37. But how is the future diminished or consumed when it does not yet exist? Or how does the past, which exists no longer, increase, unless it is that in the mind in which all this happens there are three functions? For the mind expects, it attends, and it remembers; so that what it expects passes into what it remembers by way of what it attends to. Who denies that future things do not exist as yet? But still there is already in the mind the expectation of things still future. And who denies that past things now exist no longer? Still there is in the mind the memory of things past. Who denies that time present has no length, since it passes away in a moment? Yet, our attention has a continuity and it is through this that what is present may proceed to become absent. Therefore, future time, which is nonexistent, is not long; but “a long future” is “a long expectation of the future.” Nor is time past, which is now no longer, long; a “long past” is “a long memory of the past.”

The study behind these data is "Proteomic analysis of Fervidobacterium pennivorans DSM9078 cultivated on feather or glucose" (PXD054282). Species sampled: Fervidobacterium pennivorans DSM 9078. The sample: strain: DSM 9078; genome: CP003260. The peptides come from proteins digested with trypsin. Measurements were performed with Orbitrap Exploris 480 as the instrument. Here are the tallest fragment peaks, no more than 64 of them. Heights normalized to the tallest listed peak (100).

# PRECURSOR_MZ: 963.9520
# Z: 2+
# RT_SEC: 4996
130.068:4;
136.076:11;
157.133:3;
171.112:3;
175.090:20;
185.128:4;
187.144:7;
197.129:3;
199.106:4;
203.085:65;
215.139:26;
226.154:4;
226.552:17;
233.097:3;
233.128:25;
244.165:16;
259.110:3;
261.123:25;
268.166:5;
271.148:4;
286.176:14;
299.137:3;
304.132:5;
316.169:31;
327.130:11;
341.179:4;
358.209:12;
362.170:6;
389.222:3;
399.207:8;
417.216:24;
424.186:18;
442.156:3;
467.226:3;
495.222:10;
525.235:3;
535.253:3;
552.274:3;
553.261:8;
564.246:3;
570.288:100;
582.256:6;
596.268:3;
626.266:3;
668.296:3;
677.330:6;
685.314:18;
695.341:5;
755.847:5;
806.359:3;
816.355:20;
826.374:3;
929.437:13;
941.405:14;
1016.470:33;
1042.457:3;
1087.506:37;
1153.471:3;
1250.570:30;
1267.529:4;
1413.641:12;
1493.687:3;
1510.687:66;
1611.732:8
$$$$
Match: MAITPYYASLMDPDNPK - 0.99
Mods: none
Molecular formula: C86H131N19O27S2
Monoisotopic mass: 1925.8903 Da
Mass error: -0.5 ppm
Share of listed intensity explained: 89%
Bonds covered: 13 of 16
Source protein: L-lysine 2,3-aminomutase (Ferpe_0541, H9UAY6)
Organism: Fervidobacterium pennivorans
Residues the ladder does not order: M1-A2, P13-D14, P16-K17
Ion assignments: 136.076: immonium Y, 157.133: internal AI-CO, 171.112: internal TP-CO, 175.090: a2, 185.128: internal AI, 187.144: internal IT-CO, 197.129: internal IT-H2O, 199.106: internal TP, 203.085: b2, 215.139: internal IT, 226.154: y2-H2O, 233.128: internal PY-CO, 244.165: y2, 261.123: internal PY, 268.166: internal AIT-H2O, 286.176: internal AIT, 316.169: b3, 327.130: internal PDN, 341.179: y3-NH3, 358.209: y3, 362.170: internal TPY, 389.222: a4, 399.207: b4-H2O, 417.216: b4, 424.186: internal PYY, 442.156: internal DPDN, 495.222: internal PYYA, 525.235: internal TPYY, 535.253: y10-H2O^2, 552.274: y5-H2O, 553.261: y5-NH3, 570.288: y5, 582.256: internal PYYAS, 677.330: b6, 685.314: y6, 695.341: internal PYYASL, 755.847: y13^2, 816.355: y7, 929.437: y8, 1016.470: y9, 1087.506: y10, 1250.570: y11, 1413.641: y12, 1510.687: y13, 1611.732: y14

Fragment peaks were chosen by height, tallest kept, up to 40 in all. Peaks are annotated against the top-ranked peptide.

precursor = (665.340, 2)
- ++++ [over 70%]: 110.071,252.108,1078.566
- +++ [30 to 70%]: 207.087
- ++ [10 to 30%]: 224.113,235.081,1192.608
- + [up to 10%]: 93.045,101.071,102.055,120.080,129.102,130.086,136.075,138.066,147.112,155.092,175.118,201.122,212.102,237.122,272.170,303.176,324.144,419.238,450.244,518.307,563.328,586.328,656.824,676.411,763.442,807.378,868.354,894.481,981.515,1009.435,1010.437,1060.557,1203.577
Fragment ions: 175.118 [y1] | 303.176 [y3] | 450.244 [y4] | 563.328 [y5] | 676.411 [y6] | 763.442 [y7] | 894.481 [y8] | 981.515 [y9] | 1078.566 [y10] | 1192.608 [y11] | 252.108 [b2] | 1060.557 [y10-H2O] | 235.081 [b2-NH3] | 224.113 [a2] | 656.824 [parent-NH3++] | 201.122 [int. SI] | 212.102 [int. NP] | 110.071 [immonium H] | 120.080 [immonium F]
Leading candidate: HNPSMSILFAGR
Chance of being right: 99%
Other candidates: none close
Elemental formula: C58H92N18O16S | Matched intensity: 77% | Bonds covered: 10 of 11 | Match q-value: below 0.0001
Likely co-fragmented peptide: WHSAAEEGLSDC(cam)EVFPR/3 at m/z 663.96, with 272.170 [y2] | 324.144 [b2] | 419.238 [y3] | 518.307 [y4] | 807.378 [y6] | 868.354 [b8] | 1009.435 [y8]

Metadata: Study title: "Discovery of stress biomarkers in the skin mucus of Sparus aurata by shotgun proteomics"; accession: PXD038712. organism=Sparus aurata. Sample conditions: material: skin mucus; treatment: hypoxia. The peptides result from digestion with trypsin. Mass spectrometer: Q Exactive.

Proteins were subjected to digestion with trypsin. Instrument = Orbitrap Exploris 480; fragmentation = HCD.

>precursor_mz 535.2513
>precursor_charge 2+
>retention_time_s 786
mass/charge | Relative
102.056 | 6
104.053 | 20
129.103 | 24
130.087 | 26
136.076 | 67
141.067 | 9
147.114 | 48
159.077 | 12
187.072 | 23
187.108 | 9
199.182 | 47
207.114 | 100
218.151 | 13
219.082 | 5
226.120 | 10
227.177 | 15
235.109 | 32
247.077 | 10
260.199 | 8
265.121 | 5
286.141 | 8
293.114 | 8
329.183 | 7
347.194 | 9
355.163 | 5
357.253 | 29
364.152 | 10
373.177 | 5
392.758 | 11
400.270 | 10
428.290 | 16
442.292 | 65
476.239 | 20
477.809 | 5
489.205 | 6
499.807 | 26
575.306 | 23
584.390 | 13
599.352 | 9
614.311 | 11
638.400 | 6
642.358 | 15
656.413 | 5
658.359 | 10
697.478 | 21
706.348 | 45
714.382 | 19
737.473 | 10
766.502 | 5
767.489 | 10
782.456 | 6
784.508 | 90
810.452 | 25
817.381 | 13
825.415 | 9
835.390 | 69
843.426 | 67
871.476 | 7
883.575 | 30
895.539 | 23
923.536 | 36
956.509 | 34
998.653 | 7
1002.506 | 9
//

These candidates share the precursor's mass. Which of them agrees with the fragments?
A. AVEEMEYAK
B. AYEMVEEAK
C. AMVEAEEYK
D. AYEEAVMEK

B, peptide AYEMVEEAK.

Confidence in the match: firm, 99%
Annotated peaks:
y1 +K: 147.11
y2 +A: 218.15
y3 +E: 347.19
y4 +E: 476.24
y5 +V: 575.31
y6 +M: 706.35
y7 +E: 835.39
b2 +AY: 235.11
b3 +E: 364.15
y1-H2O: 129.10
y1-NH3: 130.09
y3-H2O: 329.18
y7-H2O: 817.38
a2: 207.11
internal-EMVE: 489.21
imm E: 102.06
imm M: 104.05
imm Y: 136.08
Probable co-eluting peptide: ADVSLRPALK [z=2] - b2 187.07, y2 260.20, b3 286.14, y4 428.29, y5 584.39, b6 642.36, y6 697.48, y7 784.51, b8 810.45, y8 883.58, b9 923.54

38. I am about to repeat a psalm that I know. Before I begin, my attention encompasses the whole, but once I have begun, as much of it as becomes past while I speak is still stretched out in my memory. The span of my action is divided between my memory, which contains what I have repeated, and my expectation, which contains what I am about to repeat. Yet my attention is continually present with me, and through it what was future is carried over so that it becomes past. The more this is done and repeated, the more the memory is enlarged–and expectation is shortened–until the whole expectation is exhausted. Then the whole action is ended and passed into memory. And what takes place in the entire psalm takes place also in each individual part of it and in each individual syllable. This also holds in the even longer action of which that psalm is only a portion. The same holds in the whole life of man, of which all the actions of men are parts. The same holds in the whole age of the sons of men, of which all the lives of men are parts.